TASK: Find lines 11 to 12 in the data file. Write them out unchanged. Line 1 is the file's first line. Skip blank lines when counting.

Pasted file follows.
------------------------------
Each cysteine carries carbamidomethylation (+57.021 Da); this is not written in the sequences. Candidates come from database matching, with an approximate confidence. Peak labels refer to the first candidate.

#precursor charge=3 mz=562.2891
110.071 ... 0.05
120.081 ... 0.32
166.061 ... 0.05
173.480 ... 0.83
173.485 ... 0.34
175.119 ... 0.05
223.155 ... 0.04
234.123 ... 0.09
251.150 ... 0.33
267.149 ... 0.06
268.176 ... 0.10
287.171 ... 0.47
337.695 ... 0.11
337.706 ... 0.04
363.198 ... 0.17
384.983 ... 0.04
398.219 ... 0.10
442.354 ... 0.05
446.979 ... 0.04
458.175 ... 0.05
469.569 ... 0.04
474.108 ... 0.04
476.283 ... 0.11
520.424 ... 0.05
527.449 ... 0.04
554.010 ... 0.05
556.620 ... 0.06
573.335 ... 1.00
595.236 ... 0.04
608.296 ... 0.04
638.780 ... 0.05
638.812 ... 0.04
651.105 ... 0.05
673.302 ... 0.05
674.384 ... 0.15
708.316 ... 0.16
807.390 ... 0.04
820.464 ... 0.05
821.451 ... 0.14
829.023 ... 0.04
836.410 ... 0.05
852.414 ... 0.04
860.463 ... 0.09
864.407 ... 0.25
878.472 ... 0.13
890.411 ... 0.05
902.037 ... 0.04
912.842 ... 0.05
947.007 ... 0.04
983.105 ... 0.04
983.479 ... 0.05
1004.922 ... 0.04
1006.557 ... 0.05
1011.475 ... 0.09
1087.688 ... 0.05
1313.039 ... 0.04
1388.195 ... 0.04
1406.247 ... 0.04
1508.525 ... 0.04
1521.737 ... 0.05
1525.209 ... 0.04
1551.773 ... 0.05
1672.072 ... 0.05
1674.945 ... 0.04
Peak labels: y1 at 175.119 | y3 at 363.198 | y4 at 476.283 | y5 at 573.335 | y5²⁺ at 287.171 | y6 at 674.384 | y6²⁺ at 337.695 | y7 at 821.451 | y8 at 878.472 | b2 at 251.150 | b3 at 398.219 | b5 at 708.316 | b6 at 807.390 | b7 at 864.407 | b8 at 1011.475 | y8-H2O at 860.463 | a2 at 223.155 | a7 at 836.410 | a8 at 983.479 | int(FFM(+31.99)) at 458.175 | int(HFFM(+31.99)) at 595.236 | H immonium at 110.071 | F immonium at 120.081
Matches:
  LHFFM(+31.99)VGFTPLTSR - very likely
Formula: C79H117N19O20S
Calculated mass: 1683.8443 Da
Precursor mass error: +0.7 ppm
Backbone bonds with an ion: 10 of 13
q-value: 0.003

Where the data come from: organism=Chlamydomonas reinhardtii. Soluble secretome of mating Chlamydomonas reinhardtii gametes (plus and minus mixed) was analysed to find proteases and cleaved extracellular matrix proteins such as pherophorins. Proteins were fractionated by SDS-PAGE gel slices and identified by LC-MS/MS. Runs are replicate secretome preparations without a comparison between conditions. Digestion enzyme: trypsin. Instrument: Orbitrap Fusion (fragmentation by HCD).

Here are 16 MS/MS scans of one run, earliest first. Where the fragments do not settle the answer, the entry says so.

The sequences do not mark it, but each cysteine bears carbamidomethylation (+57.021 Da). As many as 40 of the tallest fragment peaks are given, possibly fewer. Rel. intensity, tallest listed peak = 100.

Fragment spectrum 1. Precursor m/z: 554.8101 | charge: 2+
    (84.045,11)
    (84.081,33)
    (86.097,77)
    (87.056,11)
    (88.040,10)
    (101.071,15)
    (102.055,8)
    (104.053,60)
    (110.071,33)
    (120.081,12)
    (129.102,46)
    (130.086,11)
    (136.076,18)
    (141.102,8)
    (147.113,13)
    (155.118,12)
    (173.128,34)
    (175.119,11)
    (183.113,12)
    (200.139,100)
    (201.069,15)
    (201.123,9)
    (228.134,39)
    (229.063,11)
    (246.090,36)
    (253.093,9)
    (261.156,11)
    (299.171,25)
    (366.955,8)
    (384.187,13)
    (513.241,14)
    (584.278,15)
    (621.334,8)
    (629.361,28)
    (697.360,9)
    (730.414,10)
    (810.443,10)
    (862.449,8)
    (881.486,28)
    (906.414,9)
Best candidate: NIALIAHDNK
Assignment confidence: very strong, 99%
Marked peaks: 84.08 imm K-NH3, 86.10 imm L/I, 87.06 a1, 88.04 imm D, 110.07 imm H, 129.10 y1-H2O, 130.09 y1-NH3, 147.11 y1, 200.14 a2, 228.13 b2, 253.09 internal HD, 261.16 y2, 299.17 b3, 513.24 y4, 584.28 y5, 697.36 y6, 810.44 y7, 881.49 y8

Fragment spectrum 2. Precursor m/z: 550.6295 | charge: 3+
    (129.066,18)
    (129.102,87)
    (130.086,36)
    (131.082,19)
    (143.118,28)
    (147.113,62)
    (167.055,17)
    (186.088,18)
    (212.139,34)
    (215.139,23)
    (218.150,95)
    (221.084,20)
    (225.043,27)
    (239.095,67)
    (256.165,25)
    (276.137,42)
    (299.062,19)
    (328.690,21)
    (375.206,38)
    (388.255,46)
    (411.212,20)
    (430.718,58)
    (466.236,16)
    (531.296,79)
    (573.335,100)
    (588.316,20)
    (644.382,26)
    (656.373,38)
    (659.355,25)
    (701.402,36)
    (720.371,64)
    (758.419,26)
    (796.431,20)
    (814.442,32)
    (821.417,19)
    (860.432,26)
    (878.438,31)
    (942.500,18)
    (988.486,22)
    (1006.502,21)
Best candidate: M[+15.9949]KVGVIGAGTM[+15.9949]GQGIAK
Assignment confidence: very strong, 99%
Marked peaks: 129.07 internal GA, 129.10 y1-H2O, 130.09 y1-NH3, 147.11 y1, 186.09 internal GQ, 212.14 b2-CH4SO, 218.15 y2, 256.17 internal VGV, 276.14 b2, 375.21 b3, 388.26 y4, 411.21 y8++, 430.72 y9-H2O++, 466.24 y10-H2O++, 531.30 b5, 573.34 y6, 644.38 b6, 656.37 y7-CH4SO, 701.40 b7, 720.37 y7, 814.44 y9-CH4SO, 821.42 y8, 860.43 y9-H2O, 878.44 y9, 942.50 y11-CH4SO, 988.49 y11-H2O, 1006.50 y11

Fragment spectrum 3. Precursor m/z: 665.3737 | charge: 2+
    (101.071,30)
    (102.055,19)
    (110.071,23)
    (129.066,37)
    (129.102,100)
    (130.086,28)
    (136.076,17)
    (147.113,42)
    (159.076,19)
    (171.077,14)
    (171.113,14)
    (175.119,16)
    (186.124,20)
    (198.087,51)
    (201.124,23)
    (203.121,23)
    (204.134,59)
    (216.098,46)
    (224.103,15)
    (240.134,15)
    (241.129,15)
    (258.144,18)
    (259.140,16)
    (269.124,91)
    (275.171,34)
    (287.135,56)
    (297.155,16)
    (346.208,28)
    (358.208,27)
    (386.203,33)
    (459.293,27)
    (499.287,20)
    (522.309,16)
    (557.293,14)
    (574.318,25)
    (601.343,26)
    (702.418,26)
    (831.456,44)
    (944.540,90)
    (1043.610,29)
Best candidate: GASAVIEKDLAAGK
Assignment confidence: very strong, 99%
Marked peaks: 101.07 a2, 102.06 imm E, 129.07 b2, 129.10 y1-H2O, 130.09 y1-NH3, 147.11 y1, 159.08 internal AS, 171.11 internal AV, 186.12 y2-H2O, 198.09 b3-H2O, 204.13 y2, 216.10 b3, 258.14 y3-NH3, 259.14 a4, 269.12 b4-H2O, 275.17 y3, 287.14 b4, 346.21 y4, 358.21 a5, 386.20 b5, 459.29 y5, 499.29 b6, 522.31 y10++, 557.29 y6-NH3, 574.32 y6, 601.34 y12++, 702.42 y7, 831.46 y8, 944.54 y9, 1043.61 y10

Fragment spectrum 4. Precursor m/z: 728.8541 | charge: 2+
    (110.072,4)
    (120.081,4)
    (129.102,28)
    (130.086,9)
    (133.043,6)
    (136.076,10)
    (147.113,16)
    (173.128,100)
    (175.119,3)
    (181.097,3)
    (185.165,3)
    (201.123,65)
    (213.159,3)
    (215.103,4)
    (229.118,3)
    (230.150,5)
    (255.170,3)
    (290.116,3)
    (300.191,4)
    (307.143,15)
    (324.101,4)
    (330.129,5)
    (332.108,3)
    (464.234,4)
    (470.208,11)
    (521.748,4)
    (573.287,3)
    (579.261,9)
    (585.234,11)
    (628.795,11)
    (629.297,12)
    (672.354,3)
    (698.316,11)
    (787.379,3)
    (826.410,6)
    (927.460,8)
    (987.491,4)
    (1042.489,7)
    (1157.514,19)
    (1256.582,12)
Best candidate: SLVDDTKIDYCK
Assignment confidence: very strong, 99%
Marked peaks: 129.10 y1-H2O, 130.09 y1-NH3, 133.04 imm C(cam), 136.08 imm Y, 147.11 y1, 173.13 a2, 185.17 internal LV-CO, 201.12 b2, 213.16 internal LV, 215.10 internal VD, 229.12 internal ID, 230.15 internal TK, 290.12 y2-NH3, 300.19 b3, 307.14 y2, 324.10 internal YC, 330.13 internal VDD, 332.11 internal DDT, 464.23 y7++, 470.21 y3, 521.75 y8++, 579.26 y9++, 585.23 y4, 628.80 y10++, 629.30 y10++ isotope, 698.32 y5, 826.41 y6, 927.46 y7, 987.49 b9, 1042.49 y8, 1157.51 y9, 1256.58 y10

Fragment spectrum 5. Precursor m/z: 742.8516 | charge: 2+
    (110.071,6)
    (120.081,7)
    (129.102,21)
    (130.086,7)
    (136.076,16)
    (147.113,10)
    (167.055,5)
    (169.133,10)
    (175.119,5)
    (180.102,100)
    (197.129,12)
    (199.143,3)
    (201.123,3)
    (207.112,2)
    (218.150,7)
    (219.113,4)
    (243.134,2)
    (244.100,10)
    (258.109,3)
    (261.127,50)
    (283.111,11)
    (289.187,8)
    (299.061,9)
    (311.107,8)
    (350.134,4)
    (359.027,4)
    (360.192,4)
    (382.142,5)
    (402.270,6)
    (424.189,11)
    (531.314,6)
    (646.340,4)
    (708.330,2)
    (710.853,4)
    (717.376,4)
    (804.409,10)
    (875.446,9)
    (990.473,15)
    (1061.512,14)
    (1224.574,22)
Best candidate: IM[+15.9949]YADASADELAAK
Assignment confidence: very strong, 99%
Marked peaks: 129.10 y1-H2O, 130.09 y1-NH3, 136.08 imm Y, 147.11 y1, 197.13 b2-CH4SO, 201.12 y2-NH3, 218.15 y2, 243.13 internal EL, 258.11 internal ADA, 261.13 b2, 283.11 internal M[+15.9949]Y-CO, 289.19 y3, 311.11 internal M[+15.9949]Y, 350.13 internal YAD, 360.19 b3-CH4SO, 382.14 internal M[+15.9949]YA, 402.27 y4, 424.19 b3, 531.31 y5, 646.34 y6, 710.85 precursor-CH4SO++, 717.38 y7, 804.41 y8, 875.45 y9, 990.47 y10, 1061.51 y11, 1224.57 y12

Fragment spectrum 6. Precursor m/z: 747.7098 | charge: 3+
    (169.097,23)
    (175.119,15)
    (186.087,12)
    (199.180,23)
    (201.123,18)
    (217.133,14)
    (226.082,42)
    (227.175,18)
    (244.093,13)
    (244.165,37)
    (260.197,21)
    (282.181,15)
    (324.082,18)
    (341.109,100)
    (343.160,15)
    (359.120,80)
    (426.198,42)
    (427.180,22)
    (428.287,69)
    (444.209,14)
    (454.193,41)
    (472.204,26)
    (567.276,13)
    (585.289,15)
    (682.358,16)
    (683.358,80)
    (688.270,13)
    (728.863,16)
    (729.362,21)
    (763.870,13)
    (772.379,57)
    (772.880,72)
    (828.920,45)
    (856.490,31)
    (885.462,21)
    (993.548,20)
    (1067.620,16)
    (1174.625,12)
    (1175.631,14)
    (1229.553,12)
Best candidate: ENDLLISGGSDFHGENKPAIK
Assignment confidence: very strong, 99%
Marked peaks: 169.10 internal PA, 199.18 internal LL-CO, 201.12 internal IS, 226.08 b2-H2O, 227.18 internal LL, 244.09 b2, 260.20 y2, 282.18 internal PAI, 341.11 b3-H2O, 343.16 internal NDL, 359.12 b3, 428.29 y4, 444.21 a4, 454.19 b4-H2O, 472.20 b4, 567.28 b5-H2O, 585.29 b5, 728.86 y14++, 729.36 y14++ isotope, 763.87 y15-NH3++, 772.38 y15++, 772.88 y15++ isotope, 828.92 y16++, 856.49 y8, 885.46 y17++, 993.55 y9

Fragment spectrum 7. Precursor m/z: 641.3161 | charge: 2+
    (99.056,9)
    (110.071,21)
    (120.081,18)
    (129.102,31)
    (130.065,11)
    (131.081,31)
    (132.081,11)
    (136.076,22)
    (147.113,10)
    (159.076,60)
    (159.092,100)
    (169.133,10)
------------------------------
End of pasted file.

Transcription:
251.150 ... 0.33
267.149 ... 0.06